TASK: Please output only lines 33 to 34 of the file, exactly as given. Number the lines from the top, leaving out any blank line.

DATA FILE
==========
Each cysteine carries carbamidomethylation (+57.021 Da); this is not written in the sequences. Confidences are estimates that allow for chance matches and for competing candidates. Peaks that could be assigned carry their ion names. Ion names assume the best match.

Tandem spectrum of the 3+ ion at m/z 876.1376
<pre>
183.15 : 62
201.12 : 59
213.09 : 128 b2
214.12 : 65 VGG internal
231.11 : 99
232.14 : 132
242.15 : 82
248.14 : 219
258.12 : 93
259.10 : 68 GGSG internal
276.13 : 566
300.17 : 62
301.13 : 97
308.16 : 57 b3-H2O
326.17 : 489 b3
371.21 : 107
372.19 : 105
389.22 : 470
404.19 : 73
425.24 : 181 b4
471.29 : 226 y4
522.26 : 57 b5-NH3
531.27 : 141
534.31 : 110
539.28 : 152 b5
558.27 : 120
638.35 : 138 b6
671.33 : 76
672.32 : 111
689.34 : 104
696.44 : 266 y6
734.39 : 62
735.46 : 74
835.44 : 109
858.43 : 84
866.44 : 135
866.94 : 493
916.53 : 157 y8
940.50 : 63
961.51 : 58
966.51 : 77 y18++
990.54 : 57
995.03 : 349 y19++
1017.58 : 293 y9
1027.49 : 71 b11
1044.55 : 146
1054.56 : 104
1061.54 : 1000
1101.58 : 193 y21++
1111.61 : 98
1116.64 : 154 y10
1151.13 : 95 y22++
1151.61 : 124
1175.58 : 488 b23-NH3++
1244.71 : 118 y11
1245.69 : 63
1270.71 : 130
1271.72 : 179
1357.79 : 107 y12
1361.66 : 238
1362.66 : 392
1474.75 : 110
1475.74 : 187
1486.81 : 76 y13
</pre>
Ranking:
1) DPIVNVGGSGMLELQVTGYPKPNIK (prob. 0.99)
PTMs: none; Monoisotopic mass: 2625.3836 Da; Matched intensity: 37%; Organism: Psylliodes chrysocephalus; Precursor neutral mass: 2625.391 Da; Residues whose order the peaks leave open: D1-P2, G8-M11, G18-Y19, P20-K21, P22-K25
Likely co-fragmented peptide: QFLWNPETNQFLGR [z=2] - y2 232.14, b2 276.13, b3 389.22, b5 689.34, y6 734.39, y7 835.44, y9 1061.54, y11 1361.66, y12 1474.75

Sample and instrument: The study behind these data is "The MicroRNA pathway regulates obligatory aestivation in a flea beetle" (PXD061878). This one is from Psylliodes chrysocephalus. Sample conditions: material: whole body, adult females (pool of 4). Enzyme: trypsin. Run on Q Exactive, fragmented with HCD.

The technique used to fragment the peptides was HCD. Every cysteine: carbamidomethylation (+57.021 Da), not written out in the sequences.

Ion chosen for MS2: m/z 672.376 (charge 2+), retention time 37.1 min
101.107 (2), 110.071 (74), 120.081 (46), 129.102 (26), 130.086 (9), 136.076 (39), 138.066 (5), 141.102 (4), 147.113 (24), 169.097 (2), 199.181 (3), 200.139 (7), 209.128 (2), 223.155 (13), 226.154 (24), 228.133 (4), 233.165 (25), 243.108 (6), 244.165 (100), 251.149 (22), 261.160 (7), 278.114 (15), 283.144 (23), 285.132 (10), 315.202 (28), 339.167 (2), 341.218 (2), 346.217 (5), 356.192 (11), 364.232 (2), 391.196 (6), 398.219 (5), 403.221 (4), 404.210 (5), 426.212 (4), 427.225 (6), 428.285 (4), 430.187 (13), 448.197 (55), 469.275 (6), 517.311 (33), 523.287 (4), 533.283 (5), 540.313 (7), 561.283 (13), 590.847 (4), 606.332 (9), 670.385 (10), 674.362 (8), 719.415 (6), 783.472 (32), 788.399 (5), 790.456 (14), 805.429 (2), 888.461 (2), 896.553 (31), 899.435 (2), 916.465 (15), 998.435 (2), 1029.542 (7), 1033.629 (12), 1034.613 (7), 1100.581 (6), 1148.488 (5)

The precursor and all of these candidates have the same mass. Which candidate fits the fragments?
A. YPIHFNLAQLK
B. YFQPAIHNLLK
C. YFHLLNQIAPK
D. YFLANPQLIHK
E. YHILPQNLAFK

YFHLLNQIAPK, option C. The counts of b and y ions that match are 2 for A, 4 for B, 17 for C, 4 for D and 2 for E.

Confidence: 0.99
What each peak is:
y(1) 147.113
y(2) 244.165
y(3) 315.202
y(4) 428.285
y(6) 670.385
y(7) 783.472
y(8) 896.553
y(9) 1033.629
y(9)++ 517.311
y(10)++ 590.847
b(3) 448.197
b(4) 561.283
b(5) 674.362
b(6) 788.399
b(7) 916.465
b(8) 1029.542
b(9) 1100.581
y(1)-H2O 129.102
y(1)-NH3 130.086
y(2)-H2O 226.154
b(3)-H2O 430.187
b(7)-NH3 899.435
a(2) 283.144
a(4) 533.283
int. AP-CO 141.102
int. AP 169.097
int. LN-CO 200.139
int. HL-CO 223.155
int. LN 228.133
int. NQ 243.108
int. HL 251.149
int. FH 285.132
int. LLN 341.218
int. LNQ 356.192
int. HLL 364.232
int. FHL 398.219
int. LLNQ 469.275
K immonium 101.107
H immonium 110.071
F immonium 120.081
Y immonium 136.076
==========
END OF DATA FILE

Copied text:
689.34 : 104
696.44 : 266 y6